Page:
So BP, are you saying you work in a nursery? That would explain all your expert knowledge on things! If so, how long have you worked in the plant business? For me, it's just a hobby, but sometimes I entertain the idea of opening my own nursery someday -- maybe as a second career after I "retire." Am I crazy to think about that? I'd be interested in your thoughts on the difficulties and benefits of being in the business. Perhaps the biggest hurdle to doing so would be my other "someday" desire -- to spend summers in a lake house in upper Wisconsin or Michigan! Yeah, we can dream, can't we?

By the way, I don't think it's advertising just to say where you work. I'm sure GW wouldn't delete your post just for that.

    Bookmark   May 1, 2007 at 6:09PM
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stevation(z5a Utah)

OK, I just read GW's advertising policy, and I guess I was wrong to assume you could even mention the name. Pretty strict! I think you're right to be careful.

    Bookmark   May 1, 2007 at 6:13PM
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I don't work in one. I think the one where Libby used to work is one where I shop pretty much every spring. I usually go to that one or one in Bountiful (it's closer, but they don't have as many plants). There's a little one in Kaysville that is close and that I used to go to, but their parking lot only holds about 10 cars (literally).

I think there's another thread where I mentioned the names of the nurseries I like, but I didn't mention it here because I thought that might put Libby in a spot with GW's policy.

Actually, a lot of my knowledge comes from being interested in gardening when I was in grade school and high school (long ago) in Illinois. After I bought a house here, I had to learn a lot because conditions are so different from what I grew up with. In Illinois, we'd basically just stick seeds in the ground and watch stuff grow like crazy.

I was thinking about putting in a buffalo grass lawn and was googling it and found a thread in the Rocky Mountain Garden forum here. I started asking questions on a few forums here and read everything that was posted.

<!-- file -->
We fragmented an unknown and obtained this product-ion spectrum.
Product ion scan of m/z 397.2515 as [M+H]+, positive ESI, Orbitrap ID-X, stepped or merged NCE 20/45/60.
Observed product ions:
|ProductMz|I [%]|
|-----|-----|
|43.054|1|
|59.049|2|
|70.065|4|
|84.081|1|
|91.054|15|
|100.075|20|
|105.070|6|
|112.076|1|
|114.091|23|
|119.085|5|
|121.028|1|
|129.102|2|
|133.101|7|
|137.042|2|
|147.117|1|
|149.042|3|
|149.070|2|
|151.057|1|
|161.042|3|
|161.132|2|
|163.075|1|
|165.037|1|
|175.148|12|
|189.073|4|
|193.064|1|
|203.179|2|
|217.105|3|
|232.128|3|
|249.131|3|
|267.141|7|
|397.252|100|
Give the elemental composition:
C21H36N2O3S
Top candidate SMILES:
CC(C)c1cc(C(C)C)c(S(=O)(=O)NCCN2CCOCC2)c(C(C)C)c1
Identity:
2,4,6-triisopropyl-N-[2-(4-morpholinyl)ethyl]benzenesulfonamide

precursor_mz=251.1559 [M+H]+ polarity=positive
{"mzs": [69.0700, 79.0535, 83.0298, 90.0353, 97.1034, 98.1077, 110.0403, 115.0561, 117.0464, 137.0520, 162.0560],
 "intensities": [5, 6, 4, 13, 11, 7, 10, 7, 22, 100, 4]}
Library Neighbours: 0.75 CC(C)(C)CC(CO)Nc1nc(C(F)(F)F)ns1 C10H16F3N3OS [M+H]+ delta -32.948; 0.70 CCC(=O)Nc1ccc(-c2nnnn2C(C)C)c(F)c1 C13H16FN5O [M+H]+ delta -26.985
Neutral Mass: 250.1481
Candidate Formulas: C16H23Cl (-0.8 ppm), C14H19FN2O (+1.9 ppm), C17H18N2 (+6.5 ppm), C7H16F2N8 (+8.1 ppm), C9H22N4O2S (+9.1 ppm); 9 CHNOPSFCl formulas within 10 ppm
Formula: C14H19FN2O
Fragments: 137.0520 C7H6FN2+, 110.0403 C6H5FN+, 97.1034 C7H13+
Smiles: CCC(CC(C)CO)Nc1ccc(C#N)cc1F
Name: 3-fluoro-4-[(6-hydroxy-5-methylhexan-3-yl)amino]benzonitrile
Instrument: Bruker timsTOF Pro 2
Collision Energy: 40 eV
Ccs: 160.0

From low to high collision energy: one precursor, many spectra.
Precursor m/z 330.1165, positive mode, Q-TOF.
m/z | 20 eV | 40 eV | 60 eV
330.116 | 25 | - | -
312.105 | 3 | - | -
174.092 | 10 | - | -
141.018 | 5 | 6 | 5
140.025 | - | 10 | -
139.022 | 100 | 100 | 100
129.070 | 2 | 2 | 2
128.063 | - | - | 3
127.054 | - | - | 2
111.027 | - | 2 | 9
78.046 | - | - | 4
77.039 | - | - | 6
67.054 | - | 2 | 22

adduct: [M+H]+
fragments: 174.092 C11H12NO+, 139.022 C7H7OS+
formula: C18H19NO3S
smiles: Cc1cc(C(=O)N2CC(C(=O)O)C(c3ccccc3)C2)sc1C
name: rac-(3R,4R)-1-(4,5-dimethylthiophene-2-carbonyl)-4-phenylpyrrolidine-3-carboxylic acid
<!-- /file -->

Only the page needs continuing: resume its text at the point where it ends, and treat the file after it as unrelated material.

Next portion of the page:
Before I found this place, I lost a small tree to chlorosis, and had a large tree that was very pretty--bright yellow. The problem is that it was supposed to be green. Thanks to several posters on the RMG forum and the SCM (Soil Compost and Mulch) forum, it's now doing fine.

As for spending summers in upper Wisconsin or Michigan, what would you do the years that summer falls on a Wednesday? Ok, it's not _that_ cold there. But if you jump in one of the deeper lakes, you'd think it was winter.

    Bookmark   May 1, 2007 at 8:45PM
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I think there's another thread where I mentioned the names of the nurseries I like, but I didn't mention it here because I thought that might put Libby in a spot with GW's policy.

Oh, I'm sure I already did that on another thread.

Have you been to the one in Uintah? Parking's not all that bad & plant selection is decent, but neither are big like the other nursery. I just don't like the fact that only one shopping cart will fit down an aisle at the one in Uintah.

By the way, I spoke too soon about the Siberian Elm seed parade not hitting "my" property yet. It started this afternoon.

    Bookmark   May 1, 2007 at 10:35PM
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stevation(z5a Utah)

Like little ticker tapes floating down on a New York City parade, the Siberian Elm seeds are drifting all around my neighborhood now, too. These are evil trees! :-(

    Bookmark   May 2, 2007 at 11:37AM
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It looks like my Black Tartarian cherry found a polinator in the neighborhood, as there are a few forming cherries on our tree. Unfortunately, there was something else red on there that I was not as happy to see. Tiny bright red little bugs, almost looked like tiny bumps, on the stems of the leaves. None on the trunk or anywhere else. I applied something called Pyola that combines pyrethrin, a long-popular insecticide derived from chrysanthemum flowers, with canola oil extracted from rapeseed. I had used it last year, but I applied a 2% solution two days ago and this morning they are still around. I tried taking a picture, but I really need to figure out the manual focus since auto-focus gives me a blury image at that range. Any thoughts before I take my baggie with a couple of them to a nursery for help in identifying and controlling them?

    Bookmark   May 2, 2007 at 12:11PM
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"Have you been to the one in Uintah?"

Sorry--I'm a transplant and don't always recognize places. I thought Uintah was a mountain range. Is there a town by that name nearby?